HHS said one of the goals of the new rule is to help consumers “make informed decisions” by giving them more information about the cost of their medication.

But consumers’ decisions are only as good as the information that’s available to them.

Pharmaceutical company Johnson & Johnson has tried to get ahead of the new rule by including the list price of its blood thinner Xarelto in TV ads.

In addition to the $448 list price, the ads also mention that the out-of-pocket price for most consumers ranges from $0 to $47.

However, according to the Xarelto website, this only includes 75 percent of U.S. patients. The other quarter could be paying close to the full list price.

If you don’t know which group you fall into, it’s difficult to make an “informed decision.”

Even when consumers are given more accurate price information, they don’t always act on it.

“Based on what we know already from other settings in healthcare where price transparency has been introduced, it probably won’t really change patients’ behavior,” said Desai.

A small number of people may ask their doctor to prescribe a cheaper generic when they see the high list price for a brand name drug.

Patients always have this option, although not every brand name has a suitable generic alternative.

Many people, though, will go along with their doctor’s recommendation — generic or brand name — especially if their insurance covers the medication.

Of course, some patients may insist that their doctor prescribe a medication they saw an ad for, regardless of its cost or whether the drug is the best option for them.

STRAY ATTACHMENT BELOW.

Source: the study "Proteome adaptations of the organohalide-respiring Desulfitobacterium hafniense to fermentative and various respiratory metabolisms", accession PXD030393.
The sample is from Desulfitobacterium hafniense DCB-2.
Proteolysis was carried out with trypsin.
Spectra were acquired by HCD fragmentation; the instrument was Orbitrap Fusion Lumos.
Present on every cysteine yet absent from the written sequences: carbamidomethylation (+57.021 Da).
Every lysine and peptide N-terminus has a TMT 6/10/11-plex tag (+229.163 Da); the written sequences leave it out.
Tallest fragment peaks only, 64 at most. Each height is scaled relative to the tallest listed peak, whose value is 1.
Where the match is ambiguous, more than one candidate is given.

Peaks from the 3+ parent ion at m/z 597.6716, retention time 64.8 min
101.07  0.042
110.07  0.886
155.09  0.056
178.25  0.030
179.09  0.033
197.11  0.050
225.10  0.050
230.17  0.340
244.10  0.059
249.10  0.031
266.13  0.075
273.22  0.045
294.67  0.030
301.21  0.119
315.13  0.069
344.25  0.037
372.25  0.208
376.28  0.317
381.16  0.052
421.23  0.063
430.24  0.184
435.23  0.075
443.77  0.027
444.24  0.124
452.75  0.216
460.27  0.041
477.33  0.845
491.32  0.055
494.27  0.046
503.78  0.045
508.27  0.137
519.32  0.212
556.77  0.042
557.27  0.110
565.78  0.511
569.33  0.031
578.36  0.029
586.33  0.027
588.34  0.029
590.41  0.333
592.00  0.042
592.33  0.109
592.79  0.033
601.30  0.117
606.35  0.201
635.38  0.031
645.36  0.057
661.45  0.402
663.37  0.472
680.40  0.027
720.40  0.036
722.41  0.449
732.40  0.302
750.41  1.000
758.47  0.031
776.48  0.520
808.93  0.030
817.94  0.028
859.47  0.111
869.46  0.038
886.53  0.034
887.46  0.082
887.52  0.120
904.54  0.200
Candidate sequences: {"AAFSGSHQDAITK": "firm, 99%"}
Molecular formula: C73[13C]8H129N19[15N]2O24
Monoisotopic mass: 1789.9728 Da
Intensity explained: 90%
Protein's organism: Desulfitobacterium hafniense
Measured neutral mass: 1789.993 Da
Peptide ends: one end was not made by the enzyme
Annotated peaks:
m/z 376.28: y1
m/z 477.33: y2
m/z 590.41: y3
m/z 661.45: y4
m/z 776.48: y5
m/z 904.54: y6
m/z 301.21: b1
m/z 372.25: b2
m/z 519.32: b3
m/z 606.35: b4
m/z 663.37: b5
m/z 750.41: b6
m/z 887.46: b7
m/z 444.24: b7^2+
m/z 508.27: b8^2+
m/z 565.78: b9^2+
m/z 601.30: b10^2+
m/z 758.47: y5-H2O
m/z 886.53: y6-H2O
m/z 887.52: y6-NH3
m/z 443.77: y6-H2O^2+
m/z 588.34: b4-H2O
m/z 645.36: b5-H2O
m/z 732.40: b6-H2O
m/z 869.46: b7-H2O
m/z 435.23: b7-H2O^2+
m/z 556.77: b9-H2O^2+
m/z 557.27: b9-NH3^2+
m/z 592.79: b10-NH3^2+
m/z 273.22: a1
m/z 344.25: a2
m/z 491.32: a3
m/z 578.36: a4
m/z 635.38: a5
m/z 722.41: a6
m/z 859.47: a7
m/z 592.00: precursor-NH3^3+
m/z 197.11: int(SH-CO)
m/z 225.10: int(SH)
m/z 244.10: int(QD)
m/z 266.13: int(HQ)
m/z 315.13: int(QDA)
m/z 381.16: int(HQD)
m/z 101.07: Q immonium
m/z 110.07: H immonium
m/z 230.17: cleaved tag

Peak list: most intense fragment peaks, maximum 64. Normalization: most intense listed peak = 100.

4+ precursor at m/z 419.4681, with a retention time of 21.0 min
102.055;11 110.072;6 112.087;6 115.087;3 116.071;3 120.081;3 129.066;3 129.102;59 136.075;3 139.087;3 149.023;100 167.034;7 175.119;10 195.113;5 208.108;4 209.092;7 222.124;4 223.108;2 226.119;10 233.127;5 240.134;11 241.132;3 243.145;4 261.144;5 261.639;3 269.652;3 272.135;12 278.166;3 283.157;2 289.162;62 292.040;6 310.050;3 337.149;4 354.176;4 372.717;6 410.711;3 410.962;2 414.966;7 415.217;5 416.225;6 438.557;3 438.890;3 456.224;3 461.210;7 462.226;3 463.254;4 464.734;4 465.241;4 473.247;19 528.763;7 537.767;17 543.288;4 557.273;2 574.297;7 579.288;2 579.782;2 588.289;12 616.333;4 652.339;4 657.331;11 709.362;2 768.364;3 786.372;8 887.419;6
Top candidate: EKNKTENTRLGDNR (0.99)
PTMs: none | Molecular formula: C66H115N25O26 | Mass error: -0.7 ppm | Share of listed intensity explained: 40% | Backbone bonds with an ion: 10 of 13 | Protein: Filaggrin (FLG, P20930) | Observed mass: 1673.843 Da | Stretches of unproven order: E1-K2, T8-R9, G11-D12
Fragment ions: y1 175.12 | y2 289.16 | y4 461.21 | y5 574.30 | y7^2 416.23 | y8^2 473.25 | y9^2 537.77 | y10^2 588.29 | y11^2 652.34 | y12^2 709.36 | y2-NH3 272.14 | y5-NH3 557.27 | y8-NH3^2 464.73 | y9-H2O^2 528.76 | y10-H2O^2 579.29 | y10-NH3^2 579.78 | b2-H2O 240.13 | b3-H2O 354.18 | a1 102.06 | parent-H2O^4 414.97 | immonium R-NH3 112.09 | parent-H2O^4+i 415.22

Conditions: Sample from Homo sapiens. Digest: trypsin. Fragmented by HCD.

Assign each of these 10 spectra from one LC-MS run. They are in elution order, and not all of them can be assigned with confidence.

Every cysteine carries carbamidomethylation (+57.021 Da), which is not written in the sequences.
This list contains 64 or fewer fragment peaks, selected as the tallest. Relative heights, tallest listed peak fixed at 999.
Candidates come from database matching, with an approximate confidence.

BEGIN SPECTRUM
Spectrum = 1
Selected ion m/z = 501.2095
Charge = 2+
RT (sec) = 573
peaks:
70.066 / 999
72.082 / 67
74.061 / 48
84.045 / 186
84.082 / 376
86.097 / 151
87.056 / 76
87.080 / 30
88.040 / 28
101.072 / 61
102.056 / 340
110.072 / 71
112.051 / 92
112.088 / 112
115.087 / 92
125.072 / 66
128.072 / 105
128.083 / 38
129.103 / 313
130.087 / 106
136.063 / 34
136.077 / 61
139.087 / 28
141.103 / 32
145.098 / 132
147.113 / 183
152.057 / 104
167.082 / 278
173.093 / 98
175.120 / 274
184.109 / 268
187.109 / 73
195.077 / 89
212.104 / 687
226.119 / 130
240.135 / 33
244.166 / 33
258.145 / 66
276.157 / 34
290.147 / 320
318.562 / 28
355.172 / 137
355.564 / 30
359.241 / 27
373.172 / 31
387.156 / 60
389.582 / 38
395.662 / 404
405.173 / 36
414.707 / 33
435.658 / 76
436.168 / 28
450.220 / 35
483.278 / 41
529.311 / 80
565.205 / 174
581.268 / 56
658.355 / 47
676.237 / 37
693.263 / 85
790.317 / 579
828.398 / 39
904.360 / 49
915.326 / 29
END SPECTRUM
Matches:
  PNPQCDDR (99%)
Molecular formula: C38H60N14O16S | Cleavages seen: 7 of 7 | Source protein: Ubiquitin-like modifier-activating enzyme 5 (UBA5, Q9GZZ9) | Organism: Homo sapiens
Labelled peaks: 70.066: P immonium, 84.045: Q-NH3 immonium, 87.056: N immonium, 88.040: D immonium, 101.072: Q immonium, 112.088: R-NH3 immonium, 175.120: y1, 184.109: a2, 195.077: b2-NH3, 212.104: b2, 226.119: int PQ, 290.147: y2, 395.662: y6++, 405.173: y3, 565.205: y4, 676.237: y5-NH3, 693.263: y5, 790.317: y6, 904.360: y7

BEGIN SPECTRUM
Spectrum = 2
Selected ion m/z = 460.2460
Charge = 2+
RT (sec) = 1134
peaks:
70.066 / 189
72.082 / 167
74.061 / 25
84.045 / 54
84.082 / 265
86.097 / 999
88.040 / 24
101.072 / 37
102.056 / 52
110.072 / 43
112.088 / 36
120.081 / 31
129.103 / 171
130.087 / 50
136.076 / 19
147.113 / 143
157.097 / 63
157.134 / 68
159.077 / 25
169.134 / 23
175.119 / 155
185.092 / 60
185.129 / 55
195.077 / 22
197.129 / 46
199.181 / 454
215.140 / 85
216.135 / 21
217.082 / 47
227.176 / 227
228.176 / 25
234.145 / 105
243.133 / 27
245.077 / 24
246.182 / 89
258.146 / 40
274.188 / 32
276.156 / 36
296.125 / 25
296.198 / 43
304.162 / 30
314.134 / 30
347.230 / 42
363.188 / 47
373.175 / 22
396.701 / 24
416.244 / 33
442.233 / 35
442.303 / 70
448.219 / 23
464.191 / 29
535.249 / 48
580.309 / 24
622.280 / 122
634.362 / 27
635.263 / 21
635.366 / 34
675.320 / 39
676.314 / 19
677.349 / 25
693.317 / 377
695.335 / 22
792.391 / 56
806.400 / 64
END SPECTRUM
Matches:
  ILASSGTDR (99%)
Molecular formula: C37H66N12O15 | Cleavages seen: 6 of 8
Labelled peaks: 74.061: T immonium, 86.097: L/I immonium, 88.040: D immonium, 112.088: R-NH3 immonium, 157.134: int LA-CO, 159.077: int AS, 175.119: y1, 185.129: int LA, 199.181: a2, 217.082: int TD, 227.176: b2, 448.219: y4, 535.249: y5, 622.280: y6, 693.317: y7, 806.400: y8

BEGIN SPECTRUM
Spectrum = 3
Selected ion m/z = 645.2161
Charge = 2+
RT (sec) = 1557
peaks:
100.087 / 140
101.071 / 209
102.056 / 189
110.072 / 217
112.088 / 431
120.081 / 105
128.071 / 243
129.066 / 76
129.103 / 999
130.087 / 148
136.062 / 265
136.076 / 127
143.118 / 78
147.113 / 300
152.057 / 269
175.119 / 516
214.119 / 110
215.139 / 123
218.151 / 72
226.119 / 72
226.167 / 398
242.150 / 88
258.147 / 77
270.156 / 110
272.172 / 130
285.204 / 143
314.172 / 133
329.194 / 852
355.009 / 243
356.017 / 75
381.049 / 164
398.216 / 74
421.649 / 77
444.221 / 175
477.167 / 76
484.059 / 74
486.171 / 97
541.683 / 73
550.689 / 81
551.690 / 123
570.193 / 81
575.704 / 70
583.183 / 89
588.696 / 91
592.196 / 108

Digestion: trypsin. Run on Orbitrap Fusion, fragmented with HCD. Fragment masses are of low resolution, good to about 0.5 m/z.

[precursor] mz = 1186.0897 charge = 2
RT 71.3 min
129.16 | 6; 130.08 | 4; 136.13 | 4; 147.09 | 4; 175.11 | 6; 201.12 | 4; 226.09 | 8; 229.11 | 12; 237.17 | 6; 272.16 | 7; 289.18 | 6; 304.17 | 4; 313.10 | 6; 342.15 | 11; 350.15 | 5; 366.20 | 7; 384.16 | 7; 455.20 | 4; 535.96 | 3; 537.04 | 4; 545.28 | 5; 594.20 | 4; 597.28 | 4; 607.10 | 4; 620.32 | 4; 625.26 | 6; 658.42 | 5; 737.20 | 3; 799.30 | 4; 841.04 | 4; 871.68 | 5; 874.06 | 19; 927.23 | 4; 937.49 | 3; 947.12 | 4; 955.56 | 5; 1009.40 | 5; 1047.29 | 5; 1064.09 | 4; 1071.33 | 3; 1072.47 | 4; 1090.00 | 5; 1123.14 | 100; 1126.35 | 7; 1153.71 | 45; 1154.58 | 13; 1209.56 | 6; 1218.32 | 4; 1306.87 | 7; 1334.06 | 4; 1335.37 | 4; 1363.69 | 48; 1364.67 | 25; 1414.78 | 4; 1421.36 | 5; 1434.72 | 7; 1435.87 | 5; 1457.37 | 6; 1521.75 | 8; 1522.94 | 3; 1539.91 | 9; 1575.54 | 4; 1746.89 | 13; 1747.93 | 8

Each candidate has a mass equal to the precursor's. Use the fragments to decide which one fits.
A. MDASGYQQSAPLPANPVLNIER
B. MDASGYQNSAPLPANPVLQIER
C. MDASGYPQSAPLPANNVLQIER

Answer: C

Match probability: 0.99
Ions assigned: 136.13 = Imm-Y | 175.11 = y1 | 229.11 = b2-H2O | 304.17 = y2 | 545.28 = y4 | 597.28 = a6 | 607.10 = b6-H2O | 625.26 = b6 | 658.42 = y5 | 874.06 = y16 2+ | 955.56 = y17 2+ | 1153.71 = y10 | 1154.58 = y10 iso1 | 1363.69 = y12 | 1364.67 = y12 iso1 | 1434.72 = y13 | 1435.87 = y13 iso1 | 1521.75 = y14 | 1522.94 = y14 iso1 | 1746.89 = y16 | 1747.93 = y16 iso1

Critics say this is one of the problems of direct-to-consumer prescription drug TV ads, which are only allowed in the United States and New Zealand.

Desai said there are better ways to help patients make cost decisions.

“Other interventions that make it easier for patients to know in advance how much they will have to pay are probably going to be much more effective,” she said.

This might include involving physicians in discussions about price. Or offering them financial incentives to switch to a cheaper, but equally effective, generic alternative.

The ultimate goal of the new rule is to lead to less expensive prescription drugs. But even that’s uncertain.

“Any move toward greater price transparency is a step in the right direction,” said Desai. “But it’s unclear whether it would have a substantial impact on drug prices.”

Ellison said the rule is really about putting political pressure on pharmaceutical companies to rein in their prices, rather than providing useful information for any particular consumer.

Others say it’s also a way for the current presidential administration to show that they’re trying to tackle drug prices — an issue many voters are concerned about.

The new rule may be good political theater. But don’t expect flashing the list price of a medication at the end of a TV ad to fix this complicated situation.

“There is evidence to suggest that political pressure does cause the pharmaceutical manufacturers to moderate their prices somewhat,” said Ellison. “But there’s not a lot of evidence that these effects are huge.”